Aspiring entrepreneurs are a dime a dozen.
Almost everyone has dreamed of following through on a business idea they’ve been nursing for months or years, especially when Monday mornings roll around. But then reality hits, and they’re reminded of all those grim statistics about how most new small businesses don’t last long.
Why do they fail?
It’s not because they didn’t have thousands of dollars in the bank to invest. Nor is it because they weren’t buddy-buddy with some hotshot VC with lots of connections.
It’s because they didn’t test their business ideas before launching — just because you can start a business in almost anything doesn’t make it logical to do so.
It’s true that you don’t need a “good idea” like Uber or Airbnb in order to be successful. Heck, there is a company selling custom messages on a potato — and profiting!
But does that mean you can launch whatever pops up into your head? Of course not. You have to make sure there is market demand for the problem your business solves. Without market testing, even an elaborate business plan won’t save you.
This is where landing pages come in.
Landing pages and how they validate business ideas
A landing page is a standalone web page built for the sole purpose of marketing.
The logic behind these pages is simple. You create a single page, advertise your value proposition, and wait to see if your idea gains traction. Here’s what’s great about landing pages:
- You don’t need to have a product ready to build such pages.
- Anyone can create them.
However, if you are building a landing page without an operational business, make it a point to inform your visitors of an impending launch. Also, provide them with an opportunity to share their contact information.
Beside being good manners, collecting email data helps validate your idea. Think about what email collection really means. A growing email database means your target market approves of your idea whereas a page that receives little to no sign-ups indicates lack of demand.
Keep one thing in mind, though: Just because people are handing you their email doesn’t mean they’ll buy when you launch. This is why you must optimize for learnings and not email signups.
To do this, make sharing of contact information a multi-step process and make it a point to follow up with these people. Now that you’re up to speed, here’s how to test a business idea with landing pages in three steps:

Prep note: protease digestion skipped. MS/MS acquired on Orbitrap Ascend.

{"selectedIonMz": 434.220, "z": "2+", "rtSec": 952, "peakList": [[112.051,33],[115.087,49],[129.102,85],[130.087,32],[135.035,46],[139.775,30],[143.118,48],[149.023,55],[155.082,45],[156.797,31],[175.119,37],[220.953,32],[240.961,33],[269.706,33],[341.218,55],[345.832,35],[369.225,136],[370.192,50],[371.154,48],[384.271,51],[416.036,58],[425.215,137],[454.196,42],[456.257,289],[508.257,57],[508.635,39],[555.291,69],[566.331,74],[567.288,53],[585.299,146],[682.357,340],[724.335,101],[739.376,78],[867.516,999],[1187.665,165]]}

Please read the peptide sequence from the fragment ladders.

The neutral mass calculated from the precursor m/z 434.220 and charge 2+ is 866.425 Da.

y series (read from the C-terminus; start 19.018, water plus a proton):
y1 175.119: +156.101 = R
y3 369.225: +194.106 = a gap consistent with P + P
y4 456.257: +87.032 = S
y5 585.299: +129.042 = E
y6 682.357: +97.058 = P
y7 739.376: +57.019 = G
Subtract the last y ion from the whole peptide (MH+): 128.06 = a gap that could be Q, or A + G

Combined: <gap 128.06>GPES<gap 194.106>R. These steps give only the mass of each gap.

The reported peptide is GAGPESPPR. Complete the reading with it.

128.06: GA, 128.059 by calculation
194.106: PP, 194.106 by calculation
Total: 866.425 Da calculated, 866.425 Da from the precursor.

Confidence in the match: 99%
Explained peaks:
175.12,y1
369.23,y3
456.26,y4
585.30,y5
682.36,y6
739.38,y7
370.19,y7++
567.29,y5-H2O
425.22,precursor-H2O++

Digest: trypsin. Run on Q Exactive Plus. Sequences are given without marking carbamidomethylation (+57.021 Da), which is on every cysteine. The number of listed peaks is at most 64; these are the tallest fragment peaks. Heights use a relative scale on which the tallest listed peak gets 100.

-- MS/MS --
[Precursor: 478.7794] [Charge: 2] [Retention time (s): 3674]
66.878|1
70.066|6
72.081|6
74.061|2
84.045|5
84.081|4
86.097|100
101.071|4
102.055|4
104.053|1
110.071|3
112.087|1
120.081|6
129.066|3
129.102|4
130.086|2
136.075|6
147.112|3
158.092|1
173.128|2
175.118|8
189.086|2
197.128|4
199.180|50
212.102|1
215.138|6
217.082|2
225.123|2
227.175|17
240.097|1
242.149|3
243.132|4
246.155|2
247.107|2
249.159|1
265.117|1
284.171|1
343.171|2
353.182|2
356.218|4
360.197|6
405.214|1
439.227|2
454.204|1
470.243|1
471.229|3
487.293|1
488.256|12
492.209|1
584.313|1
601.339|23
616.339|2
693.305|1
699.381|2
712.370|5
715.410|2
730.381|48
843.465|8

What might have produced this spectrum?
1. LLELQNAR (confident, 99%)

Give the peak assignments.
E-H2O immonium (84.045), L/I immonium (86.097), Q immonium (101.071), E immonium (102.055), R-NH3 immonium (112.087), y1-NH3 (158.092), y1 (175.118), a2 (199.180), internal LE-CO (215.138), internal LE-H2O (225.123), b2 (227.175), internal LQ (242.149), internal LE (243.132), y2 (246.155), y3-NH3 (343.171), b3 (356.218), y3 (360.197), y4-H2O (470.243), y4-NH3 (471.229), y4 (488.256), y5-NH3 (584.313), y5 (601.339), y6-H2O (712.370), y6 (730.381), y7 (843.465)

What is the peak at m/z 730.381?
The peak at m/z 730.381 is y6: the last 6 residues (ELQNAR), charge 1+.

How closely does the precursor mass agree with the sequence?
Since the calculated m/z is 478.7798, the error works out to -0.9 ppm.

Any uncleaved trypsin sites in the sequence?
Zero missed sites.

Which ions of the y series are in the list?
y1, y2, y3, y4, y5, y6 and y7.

1. Create your landing page (the right way).
Obviously, you need a landing page. Not a computer whiz or coding guru? No sweat! Well-designed web pages are no longer limited to the realm of programmers. If you can use Office Suite, you can navigate software solutions like ClickFunnels and UnBounce.
These tools let you design landing pages using a drag-and-drop interface. If design is a challenge for you, use pre-made templates. There are hundreds available online, either for free or a small fee.
Don’t get too caught up in the design part. Focus on advertising your minimum viable product. This is something you can provide right away if needed. Write copy that communicates how your product will benefit your target audience. Then have them perform some actions in order to share their email. For example, Buffer hid their email capture behind a pricing page.
How was this beneficial?
First, it gave visitors a vibe that the product was real. It also meant that if someone was genuinely interested in it, they would click on the pricing plans, which then led them to the sign-up form.
Because people had to be proactive, sign-ups received by Buffer were more valuable.
Now that your page is live, the next step is to attract visitors to your page.
2. Direct traffic to your landing page with Google Ads.
The maths isn’t terribly difficult here. If you can’t attract traffic, you can’t validate your idea.
There are a couple ways to go about this. You can play the search engine optimization game, but that’s a time-consuming process. Waiting around for months for traffic to trickle through is hardly ideal.
The other option is to run paid Google Ads campaigns.
You may ask why Google instead of social media ads on platforms like Facebook
Well, for one, Google processes 3.5 billion searches per day, making it extremely likely that you’ll find a potential pool of people interested in your business.
More importantly, Google lets you bid on keywords that relate to your offer. If someone searches for a keyword that is either an exact match or relates to what you’ve bid for, that person will see your ad.
The trick then is to target keywords that have high commercial intent (the intent to buy) to draw people in.
For example, if you’re selling accounting software, run an ad targeting “accounting software to reduce inventory” (if your business solves this problem) instead of “best accounting software.”
Notice how the first search carries more intent than the latter, which is merely informational.
How do you pick the right keywords for ads without burning a hole through your credit card? Focus on the benefits your business provides to customers. Put yourself in the shoes of your customers and target phrases they might be looking up.
Once your ad is live, take a break, sit back and wait for the traffic to roll in.